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Comment Re:Microsoft (Score 3, Insightful) 167

Windows Phone is pretty nice. It's main drawback is the lack of apps (which is hard to fix, as no one wants to develop for a platform with few users and no one wants to buy a phone with no software). It's main problem selling is that people associate it with Windows on the desktop, which is a usability disaster that somehow manages to get worse each version, in spite of having passed the point where people thought it couldn't get any worse some time ago.

Comment Re:steve ballmer's legacy gets one last sucker pun (Score 2) 167

Around 2005, Nokia had a shiny new kernel (Symbian EKA2), designed from scratch to scale to future mobile systems with a good security model, clean abstractions, and power management built in at all layers. It was still hampered, however, by userspace APIs that were designed for a far more memory-constrained environment. Their solution to this involved multiple phases. Their first part was to try to replace the kernel with Linux. This did not go well. They then had no idea how to design a new set of userland APIs, so they set up multiple teams internally competing. These teams were very good at sabotaging each other, but not so good at bringing a usable product to market.

Elop came in when Nokia had failed to produce anything to compete with the iPhone or even with a moderately decent Android handset. He managed to persuade Microsoft to buy Nokia for what now turns out to be a significant multiple of their real value. Of all the companies that benefitted from this, Microsoft was pretty low down the list.

Comment Re:The solution nobody asked for (Score 1) 167

Furthermore Google is basically giving Android away

Half true. If you want to ship Android, it's free: go to AOSP, download, tweak to your device, ship. If, on the other hand, you want the Google Play store, then you have to pay Google, agree to ship other Google apps in the default firmware install, and agree not to ship competing apps in a few categories in the default install.

Microsoft lacks the design culture and brand to compete with Apple on the high end

A lot of that is marketing. It's far more a brand problem than a design culture. In terms of usability, I'd place Windows Phone a little bit ahead of iOS at the moment (which surprised me a lot, because Windows is a UI clusterfuck on the desktop, OS X is worse than it was but still in a completely different league to Windows 8.1 - I've not tried Windows 10 yet). Possibly MS moved all of their competent HCI people to the mobile team, or possibly management doesn't care as much about mobile so doesn't insist on multiple layers of design by committee. No one who's used Windows on the desktop would go out of their way to buy a Microsoft product though.

Comment Re:Microsoft (Score 4, Informative) 167

Symbian EKA2 was a great kernel design for mobile (and still does security and power management better than Linux), but a lot of the Symbian userspace APIs were designed at a time where 1MB of RAM was a lot, 4MB was huge. When 64MB was entry level, they were really showing their age: saving 1MB at the cost of a big increase in developer effort wasn't worth it. Nokia needed to provide a modern API and a clean migration path. They provided neither and they set up groups within the company competing to provide both and actively sabotaging each other. Maemo/Meego is an example of this: Switching from GTK to Qt shortly after launching the product doesn't instil developer confidence.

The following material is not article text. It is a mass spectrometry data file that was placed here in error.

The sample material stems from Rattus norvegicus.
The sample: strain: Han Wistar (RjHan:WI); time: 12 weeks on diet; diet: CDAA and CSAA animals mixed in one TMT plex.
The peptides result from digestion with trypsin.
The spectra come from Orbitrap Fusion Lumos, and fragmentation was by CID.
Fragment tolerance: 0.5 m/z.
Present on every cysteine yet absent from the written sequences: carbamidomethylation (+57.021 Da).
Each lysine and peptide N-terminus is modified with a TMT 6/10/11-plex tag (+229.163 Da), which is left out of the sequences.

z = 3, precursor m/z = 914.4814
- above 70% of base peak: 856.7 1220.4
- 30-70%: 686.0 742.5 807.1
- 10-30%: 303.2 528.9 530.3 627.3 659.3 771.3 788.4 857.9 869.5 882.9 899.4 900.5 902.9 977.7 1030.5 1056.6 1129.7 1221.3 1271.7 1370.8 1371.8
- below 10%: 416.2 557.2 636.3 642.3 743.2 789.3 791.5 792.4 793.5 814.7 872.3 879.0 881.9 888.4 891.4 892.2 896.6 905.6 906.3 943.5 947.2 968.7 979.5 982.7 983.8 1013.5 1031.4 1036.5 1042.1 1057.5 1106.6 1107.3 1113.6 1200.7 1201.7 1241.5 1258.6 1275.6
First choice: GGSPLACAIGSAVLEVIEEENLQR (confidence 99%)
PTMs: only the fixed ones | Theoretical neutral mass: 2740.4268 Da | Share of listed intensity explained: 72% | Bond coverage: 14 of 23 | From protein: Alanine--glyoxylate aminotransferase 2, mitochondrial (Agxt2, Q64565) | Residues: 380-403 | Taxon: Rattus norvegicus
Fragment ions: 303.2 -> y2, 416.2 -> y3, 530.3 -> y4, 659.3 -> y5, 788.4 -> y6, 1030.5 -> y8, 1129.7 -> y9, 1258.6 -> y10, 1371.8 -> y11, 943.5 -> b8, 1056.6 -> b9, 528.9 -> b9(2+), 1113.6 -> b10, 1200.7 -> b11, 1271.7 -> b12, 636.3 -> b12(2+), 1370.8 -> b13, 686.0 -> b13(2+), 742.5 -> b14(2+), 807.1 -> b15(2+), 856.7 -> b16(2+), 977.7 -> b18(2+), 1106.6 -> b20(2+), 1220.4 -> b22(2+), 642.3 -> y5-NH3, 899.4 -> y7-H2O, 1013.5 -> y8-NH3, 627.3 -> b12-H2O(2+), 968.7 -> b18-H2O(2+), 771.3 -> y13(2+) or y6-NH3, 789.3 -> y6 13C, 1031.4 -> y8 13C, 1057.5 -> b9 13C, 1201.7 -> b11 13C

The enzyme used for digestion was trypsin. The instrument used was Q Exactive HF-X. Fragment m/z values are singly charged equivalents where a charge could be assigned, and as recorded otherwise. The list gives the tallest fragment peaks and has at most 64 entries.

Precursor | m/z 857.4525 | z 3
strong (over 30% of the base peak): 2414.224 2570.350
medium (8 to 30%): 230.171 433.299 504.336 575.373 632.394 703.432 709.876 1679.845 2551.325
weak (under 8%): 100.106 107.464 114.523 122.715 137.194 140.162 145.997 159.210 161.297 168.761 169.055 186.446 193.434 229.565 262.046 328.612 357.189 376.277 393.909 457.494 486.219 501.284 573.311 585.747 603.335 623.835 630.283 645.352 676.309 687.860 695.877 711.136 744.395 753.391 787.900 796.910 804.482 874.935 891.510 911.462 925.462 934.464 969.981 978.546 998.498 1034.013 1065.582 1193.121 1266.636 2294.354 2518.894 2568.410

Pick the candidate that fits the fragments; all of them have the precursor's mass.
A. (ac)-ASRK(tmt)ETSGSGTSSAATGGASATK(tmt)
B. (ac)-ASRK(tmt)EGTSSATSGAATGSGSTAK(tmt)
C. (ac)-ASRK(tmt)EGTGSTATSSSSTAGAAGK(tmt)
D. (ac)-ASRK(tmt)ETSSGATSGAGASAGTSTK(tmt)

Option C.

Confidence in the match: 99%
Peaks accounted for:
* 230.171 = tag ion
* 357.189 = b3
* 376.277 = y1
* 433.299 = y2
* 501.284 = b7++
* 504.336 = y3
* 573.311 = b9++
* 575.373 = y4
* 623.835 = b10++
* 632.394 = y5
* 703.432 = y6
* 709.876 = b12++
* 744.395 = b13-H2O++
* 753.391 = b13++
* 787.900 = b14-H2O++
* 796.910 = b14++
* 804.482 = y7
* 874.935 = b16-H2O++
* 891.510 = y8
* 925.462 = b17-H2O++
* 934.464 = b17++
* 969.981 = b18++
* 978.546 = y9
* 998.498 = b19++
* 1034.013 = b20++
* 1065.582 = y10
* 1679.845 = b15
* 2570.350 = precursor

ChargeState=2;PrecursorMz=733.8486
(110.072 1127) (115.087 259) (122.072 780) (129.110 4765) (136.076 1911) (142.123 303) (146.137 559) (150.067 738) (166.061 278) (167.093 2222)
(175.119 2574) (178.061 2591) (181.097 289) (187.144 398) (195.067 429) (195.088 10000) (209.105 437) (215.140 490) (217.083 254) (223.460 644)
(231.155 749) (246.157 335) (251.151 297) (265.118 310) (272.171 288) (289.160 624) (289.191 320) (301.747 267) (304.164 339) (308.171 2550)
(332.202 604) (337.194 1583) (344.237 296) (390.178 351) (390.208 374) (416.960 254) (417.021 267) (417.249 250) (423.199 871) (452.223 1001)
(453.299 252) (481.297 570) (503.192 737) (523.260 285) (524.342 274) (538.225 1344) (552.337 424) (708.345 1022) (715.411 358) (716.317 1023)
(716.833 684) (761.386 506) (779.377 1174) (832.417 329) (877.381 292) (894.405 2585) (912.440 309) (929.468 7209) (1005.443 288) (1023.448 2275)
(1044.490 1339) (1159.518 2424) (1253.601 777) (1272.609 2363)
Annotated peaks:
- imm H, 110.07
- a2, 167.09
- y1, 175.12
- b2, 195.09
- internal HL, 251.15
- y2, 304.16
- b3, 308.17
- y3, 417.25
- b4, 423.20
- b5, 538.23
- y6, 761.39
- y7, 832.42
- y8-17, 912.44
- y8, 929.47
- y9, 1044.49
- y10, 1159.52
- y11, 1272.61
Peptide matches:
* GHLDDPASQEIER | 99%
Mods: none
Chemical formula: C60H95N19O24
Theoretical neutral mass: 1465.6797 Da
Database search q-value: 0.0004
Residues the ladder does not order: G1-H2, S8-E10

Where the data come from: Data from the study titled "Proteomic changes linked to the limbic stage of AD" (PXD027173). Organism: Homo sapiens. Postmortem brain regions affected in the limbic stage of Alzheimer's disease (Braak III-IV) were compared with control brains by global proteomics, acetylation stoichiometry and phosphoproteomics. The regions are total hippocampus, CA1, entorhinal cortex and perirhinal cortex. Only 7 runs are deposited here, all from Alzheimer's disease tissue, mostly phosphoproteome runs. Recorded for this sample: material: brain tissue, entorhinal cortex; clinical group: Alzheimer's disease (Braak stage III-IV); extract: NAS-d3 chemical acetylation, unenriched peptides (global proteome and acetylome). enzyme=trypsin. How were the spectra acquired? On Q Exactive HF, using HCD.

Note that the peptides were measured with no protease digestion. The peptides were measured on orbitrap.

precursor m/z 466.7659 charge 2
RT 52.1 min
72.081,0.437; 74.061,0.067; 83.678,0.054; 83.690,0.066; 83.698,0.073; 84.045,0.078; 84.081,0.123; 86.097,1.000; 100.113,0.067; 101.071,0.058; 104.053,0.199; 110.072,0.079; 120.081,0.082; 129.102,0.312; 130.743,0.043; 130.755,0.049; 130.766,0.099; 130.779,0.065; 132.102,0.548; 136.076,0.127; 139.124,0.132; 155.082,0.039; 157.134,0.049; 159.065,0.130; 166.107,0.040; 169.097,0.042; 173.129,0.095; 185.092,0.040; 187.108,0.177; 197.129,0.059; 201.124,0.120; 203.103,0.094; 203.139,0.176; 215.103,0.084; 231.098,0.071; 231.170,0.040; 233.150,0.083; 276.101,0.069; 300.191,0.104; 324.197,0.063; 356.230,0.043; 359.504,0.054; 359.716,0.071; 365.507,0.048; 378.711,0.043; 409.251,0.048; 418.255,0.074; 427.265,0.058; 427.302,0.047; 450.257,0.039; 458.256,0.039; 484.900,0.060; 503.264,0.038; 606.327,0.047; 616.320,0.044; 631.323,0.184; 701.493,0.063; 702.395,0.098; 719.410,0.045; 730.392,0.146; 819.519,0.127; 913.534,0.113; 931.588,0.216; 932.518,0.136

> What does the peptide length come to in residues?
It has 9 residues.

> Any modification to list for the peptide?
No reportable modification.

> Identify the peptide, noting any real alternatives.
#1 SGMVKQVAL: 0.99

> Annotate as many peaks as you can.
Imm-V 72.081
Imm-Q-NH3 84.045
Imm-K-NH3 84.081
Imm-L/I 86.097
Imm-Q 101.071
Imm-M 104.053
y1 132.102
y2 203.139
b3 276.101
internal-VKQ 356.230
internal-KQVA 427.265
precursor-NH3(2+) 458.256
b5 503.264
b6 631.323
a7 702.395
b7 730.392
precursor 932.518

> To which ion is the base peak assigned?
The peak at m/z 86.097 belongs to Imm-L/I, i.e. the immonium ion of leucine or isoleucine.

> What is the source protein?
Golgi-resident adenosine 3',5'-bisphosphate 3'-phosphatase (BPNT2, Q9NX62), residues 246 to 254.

Windows Phone actually made sense for Nokia: they needed a software stack that let them differentiate themselves (and no one else seemed to be using WP) and they had managed to set up their corporate structure in such a way that it was impossible for them to develop it themselves. Some of their apps were really nice (their maps app, which was just bought by a consortium of German car makers was a lot better than the Apple or Google offerings, for example).

Comment Re:You are not qualified to debug your own code (Score 1) 262

For some insight into this, check out the classic book "Graphics Programming Black Book" which is available online in many places for free (such as ) Chapter 17 (on the well known "game of life") is good on this, but the entire book is a good read.

Please don't. The advice in that book (or, that chapter, at least) is great, if you're targeting a 486 with VGA graphics and a compiler from around 1995. Some of the advice is still good, but it's interleaved with advice that will result in much slower code (though the advice to always profile first may save you there!) and so it would be very hard to read that book without already understanding optimisation and come away more informed.

Comment Re: Compiler optimizer bugs (Score 2) 262

The worst bug I had to fix recently was in some hand-written assembly where the immediate in a store and a load overflowed and the assembler silently truncated it. I read the code multiple times and it was only when I traced the execution and looked at the disassembly that it became clear that the assembly and disassembly didn't show the same thing. This caused crashes, but it was in context switch code, so it only happened in processes that happened to use those particular registers and often quite a long way after returning to the process.

Comment Re: Compiler optimizer bugs (Score 1) 262

That's not debugging a compiler bug, that's step one in producing a reduced test case, which is step one in debugging a compiler bug. It's also starting from the easiest kind of compiler bug to fix (ones where it causes a crash at all, and within that category, ones where the crash and the miscompilation are in the same place).